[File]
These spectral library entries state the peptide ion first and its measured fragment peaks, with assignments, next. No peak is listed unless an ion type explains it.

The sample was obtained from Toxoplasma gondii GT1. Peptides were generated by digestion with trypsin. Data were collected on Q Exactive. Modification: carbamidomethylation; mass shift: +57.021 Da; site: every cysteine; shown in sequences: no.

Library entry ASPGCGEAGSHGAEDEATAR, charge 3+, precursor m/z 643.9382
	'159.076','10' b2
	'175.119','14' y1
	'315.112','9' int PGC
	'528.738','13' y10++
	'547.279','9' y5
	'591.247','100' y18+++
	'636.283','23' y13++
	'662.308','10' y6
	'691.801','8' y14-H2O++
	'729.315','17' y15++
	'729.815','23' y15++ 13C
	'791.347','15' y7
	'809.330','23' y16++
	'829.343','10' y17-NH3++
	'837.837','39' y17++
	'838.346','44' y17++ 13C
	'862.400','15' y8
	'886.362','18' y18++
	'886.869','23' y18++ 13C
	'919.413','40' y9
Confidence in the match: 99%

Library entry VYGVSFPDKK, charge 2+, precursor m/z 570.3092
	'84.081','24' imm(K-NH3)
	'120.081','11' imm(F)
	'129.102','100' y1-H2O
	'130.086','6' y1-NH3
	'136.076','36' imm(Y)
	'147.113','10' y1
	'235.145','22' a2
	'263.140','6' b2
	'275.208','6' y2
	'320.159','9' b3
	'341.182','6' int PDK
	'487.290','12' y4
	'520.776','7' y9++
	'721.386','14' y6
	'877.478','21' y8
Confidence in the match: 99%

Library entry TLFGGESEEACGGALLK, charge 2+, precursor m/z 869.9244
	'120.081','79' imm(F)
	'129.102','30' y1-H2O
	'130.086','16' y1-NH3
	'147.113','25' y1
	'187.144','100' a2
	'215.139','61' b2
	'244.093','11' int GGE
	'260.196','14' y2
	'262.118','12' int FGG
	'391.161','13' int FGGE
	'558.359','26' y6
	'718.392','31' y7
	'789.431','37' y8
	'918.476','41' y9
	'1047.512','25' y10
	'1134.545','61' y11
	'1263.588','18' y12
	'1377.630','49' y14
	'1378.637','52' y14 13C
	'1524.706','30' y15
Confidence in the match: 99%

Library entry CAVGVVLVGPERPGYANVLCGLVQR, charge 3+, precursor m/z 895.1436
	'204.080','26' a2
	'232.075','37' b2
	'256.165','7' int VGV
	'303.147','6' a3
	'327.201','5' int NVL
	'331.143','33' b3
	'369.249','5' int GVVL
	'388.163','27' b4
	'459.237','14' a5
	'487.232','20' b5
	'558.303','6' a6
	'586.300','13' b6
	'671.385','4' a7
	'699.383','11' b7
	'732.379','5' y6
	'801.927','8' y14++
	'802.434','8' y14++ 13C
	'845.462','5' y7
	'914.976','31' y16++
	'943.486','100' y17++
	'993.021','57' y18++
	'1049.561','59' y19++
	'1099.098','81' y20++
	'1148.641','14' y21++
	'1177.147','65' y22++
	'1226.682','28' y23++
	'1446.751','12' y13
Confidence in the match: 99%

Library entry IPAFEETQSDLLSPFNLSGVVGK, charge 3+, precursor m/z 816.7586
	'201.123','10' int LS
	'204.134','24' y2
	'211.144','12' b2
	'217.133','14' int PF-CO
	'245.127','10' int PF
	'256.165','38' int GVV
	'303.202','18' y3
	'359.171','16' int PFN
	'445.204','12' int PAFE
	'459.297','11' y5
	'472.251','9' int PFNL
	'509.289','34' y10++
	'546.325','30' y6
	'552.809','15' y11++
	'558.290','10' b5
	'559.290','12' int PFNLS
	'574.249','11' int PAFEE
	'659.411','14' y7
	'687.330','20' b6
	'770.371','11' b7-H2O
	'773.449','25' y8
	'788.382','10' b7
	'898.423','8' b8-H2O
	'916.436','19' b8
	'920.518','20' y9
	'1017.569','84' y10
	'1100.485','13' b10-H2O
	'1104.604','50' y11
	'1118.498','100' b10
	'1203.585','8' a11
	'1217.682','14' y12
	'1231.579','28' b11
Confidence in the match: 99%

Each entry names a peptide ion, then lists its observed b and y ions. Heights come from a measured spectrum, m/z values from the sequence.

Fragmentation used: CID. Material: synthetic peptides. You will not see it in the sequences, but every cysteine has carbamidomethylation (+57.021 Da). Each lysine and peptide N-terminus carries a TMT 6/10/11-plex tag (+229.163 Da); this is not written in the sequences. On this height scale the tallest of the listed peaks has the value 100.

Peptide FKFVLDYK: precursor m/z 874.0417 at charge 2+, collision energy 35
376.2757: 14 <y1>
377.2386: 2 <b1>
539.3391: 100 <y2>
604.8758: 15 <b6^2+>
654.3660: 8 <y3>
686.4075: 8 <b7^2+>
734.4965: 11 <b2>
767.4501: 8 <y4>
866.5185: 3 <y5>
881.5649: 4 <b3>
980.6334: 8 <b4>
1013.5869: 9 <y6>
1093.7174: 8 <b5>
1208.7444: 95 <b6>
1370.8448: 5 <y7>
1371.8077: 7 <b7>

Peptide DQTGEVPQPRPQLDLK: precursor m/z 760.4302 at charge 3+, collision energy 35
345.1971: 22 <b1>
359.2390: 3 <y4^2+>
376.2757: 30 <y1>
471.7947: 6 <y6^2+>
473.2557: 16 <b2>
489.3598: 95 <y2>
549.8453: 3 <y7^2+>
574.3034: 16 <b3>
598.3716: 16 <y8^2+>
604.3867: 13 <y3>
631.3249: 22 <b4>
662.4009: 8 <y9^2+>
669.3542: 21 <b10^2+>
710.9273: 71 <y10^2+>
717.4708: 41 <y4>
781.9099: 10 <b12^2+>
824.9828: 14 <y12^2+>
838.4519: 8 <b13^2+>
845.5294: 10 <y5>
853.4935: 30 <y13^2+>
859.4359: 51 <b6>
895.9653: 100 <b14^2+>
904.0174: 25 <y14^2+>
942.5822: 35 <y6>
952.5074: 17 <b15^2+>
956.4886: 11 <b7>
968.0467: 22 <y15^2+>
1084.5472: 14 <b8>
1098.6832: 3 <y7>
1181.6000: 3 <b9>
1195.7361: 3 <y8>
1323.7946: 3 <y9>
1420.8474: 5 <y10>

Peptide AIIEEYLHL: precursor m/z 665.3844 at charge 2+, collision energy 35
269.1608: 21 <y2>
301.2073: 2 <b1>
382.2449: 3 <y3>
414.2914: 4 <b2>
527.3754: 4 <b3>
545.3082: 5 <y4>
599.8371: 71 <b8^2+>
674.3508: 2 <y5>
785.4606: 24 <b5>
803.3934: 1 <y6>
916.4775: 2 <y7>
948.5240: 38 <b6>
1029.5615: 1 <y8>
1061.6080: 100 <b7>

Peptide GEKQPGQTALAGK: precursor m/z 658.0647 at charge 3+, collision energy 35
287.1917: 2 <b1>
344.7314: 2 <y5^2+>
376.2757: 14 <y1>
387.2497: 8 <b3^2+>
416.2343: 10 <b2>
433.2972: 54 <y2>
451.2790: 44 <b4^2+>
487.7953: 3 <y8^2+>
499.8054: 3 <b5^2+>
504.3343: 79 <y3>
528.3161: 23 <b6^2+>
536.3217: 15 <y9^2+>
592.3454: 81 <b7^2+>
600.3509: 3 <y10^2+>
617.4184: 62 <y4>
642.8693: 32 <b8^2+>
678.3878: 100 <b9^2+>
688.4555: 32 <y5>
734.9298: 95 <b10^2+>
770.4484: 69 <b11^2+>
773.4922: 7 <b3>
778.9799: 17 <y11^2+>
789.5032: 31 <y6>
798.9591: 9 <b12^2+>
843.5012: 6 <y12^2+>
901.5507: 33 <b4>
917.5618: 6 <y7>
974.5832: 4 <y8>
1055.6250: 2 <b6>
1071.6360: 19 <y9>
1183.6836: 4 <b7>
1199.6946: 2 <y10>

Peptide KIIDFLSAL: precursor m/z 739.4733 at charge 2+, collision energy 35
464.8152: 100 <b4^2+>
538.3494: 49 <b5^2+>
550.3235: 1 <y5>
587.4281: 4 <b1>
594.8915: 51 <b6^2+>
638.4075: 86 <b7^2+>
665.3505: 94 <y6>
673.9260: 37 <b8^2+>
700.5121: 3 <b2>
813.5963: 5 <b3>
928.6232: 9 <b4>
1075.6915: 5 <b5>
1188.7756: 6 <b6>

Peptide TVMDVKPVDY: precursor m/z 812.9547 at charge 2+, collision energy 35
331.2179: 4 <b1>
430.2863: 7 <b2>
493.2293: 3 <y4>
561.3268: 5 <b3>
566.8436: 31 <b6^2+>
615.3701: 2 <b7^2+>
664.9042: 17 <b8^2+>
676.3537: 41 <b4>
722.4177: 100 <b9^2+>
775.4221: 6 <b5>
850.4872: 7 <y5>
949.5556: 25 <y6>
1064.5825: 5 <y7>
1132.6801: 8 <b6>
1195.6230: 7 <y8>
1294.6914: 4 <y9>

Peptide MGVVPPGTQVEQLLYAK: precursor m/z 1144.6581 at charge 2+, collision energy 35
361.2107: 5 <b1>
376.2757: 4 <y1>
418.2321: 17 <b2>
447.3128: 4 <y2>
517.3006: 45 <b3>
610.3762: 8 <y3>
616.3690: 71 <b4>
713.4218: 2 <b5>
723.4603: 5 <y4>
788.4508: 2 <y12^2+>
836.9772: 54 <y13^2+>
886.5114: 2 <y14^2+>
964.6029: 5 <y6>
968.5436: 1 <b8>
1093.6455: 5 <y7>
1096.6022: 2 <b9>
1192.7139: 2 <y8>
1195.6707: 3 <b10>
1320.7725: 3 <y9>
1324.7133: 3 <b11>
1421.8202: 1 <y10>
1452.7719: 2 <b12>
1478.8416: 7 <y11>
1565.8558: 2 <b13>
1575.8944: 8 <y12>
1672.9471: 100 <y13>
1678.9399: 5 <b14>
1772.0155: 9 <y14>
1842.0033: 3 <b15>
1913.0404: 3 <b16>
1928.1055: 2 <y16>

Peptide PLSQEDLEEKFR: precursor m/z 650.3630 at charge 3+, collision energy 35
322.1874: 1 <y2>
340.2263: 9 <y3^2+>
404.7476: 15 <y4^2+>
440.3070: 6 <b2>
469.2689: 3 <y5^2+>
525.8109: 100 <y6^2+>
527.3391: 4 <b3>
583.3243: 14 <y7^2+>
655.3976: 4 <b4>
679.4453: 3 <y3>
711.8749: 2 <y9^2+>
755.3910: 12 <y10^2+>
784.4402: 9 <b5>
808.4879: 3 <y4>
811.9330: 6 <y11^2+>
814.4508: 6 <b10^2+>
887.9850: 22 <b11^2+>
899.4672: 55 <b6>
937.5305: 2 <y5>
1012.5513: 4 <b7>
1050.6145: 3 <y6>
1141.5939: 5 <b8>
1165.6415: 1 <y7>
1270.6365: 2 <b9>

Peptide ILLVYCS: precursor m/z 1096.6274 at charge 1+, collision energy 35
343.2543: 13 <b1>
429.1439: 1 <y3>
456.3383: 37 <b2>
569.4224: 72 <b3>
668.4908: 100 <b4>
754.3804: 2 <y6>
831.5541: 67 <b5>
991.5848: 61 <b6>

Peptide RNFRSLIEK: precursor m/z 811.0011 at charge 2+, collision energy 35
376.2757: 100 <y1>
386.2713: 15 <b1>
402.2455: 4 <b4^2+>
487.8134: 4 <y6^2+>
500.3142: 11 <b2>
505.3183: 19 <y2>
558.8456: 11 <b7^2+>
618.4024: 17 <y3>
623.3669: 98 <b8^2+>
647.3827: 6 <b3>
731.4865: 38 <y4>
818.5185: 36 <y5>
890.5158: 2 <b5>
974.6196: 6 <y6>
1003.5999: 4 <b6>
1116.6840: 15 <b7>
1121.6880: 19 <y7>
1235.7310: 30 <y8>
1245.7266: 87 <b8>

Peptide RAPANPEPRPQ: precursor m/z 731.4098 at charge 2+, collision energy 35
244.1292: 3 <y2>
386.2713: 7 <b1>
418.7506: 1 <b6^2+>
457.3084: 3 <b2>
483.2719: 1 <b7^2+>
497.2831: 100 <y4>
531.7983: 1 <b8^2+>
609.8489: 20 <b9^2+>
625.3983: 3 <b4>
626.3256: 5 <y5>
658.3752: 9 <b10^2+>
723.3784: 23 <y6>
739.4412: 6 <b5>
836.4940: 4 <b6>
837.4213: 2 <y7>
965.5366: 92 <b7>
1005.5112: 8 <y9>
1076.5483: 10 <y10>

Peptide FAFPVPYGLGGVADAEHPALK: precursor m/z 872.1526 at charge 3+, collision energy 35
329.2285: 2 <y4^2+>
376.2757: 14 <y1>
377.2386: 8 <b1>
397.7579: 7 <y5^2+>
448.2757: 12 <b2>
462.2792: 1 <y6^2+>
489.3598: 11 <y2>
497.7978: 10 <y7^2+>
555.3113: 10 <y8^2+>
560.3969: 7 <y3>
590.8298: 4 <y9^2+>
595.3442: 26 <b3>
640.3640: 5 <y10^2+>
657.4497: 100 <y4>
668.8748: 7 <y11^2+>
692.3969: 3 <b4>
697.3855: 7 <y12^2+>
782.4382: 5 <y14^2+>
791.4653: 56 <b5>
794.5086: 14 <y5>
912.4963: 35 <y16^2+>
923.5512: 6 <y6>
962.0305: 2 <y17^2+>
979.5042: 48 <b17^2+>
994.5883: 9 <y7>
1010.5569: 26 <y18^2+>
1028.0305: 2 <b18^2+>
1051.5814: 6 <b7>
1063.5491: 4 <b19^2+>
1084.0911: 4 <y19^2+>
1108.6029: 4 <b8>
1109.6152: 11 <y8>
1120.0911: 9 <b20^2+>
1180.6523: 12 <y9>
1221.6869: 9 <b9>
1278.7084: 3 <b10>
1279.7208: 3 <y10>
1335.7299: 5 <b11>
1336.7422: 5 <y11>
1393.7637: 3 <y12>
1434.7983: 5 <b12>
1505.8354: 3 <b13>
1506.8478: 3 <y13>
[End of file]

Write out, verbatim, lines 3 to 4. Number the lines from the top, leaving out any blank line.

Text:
Library entry ASPGCGEAGSHGAEDEATAR, charge 3+, precursor m/z 643.9382
	'159.076','10' b2